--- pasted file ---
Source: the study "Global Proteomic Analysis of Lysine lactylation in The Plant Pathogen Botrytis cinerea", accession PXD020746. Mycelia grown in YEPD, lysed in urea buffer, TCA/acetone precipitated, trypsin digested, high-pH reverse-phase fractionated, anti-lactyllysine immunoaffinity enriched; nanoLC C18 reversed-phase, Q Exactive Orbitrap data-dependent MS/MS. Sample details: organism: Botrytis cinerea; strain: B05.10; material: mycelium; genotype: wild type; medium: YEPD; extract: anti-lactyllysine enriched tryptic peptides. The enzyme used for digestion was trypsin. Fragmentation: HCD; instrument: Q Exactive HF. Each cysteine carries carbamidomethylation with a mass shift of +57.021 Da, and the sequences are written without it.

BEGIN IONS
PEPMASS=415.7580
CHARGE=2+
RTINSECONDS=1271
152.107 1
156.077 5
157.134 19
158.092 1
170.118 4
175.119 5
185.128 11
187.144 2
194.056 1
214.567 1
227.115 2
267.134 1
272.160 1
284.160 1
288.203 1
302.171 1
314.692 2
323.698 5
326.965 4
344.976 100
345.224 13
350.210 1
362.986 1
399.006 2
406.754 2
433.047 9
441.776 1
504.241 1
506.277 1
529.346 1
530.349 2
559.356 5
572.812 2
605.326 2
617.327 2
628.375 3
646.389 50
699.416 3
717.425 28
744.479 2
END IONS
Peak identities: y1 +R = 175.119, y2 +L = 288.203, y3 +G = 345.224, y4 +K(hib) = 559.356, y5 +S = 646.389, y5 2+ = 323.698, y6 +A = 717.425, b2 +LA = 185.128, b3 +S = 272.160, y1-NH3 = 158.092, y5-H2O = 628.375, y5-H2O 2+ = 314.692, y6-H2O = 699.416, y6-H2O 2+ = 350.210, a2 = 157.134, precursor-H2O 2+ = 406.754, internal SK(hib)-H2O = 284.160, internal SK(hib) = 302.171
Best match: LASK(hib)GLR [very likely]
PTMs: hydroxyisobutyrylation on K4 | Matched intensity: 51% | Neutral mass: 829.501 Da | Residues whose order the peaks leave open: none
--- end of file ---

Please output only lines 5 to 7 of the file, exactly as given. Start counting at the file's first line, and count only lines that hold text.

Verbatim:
RTINSECONDS=1271
152.107 1
156.077 5